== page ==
We continued our flag studies in our homemade passports, drawing the flags of each of these countries (and more), and learning about the significance of the colors and patterns of the flags. The children are working so diligently on their independent country projects, some visiting the library to do their research and writing pages of notes, learning words in the native languages, and exploring the foods and customs that they will be sharing with all of us in just a few weeks.
We reviewed our math skills with the abacus, which was a great challenge. In music we are diving deeper into the story of Peter and the Wolf, with each child having chosen a role and beginning to find movements to follow the music that represents their character. Rachael came to teach another form drawing, spending two days going through the full process with the children - from drawing it in the dirt, to building the form in nature, to drawing it on the whiteboard, to finally completing it in their form drawing journal. We made bird feeders, and learned more about yerba mate and the incredible collection of mate that Nacho has!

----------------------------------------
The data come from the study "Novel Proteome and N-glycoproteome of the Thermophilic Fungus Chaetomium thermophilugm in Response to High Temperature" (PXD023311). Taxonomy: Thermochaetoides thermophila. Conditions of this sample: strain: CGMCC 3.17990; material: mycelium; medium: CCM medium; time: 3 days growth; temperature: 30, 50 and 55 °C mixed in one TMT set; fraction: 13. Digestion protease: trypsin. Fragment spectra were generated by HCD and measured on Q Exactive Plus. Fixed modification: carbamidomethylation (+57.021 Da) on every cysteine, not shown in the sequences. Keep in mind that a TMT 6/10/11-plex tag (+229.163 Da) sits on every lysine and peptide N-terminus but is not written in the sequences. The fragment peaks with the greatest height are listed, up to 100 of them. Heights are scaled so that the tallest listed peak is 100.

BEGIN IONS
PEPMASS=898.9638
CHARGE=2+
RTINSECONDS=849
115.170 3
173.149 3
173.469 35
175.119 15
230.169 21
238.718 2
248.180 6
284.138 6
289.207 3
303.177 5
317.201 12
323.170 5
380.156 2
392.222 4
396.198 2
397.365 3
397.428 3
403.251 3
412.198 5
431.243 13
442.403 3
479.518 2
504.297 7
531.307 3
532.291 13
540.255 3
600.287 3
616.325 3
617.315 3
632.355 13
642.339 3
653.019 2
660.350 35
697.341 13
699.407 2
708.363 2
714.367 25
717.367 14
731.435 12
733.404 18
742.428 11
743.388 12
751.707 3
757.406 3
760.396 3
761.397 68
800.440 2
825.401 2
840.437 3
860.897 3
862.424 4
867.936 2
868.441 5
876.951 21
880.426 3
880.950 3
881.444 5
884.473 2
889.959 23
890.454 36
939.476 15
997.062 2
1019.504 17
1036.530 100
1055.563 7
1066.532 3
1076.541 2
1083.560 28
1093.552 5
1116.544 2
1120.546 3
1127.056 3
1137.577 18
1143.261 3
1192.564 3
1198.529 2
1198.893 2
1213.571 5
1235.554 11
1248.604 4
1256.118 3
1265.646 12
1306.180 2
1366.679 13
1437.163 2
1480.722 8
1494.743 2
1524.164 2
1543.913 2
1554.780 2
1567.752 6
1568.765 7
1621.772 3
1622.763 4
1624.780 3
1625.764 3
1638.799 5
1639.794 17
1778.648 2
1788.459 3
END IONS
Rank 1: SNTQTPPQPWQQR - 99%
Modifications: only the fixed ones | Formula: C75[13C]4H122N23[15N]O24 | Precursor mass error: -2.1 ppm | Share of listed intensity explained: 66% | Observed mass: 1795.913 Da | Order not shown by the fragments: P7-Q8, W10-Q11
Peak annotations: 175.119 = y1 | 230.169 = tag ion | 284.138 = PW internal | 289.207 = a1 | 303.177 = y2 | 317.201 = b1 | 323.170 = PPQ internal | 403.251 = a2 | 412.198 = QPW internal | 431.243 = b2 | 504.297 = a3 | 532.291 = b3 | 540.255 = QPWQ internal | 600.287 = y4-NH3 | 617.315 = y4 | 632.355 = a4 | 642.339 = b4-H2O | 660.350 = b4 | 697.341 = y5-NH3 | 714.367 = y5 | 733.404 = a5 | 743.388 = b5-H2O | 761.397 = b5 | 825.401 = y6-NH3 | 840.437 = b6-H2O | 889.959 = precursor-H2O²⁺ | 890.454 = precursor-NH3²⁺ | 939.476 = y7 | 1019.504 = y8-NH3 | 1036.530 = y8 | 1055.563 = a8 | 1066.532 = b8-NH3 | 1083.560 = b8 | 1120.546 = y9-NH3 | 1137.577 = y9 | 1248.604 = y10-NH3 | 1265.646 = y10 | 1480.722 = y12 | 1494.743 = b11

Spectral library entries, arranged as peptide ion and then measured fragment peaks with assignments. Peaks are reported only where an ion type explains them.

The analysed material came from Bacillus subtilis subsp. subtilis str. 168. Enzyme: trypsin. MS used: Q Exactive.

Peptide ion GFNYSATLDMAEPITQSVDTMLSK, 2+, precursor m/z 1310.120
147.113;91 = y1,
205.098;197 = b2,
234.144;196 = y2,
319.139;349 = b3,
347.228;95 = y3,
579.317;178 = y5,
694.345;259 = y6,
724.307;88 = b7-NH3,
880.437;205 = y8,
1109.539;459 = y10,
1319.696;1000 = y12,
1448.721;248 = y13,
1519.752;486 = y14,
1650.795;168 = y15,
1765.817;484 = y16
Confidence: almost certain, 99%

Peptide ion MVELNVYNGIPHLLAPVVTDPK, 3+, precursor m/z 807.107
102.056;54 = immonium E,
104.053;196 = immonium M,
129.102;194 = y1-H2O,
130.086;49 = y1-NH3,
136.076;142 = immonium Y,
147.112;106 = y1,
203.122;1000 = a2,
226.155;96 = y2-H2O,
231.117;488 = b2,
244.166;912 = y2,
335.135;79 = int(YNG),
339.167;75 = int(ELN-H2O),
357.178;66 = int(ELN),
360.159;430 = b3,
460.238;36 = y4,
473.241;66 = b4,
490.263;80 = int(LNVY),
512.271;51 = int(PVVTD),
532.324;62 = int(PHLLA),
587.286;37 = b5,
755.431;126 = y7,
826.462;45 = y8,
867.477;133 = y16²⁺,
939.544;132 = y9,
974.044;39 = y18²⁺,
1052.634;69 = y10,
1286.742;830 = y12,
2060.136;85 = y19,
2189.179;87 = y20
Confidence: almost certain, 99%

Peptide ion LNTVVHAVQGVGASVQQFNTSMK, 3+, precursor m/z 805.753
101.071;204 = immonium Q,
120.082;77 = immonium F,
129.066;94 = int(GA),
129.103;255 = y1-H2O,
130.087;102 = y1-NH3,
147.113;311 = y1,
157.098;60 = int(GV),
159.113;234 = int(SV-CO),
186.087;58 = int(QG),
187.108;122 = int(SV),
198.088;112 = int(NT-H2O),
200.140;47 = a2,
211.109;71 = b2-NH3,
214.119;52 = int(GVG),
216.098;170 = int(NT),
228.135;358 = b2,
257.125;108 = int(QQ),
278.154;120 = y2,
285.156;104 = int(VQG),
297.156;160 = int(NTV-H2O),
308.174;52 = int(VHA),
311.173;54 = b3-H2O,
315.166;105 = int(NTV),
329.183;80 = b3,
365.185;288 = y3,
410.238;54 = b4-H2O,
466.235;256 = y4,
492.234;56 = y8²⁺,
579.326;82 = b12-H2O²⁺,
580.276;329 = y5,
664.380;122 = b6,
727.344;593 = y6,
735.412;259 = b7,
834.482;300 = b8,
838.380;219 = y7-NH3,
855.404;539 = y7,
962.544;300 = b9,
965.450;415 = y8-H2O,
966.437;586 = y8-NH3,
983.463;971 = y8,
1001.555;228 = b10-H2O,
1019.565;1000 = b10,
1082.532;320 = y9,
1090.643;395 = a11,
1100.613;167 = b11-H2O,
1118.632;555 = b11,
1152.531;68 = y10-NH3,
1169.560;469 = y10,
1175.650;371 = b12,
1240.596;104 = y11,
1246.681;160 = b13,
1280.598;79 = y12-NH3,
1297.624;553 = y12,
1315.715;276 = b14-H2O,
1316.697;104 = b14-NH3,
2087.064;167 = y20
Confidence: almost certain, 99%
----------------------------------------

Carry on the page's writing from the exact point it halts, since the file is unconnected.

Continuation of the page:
Finally, one of the most powerful moments of the week was when a group of children decided to go on an adventure to Fulling Mill at the end of the day. We have traveled the paths of Fulling Mill Brook for the past few years, but the children have never gone on their own before so this became quite an adventure. After about 20 minutes, I gathered the children from the trail and guided them back to school. Having not made it to their desired destination this first time around, we discussed how they could perhaps go about it in the future. To my surprise, the following day they came to school highly prepared - bags packed with tools, extra clothes, snacks, and sleeping bags. I offered them the last half hour of the school day to try their navigation skills again. After giving them 15 minutes on their own, I followed their path and soon heard voices at their destination: the brook. They had fully set up a campsite on a massive boulder on the opposite side of the brook. Some of the children were dancing and singing on the boulder, others were maneuvering the rocks along the brook, others were gathering firewood. It was a magical sight to see. After a few minutes, I reminded the children of the timing and the plan, and they quickly - without a single complaint - packed up their belongings and asked me to follow them back to the school. In one day they had taken a thin dream of an adventure and transformed it into a wildly successful mission which taught me, as they endlessly do, just what they are capable of once given the freedom to explore on their own. I told them on the walk back that their school campus had just expanded. Their grasp on their surroundings has grown stronger, and their newfound confidence will not only help to guide them in future adventures, but has also inspired every other child at the school to step out just one bit further into the unknown.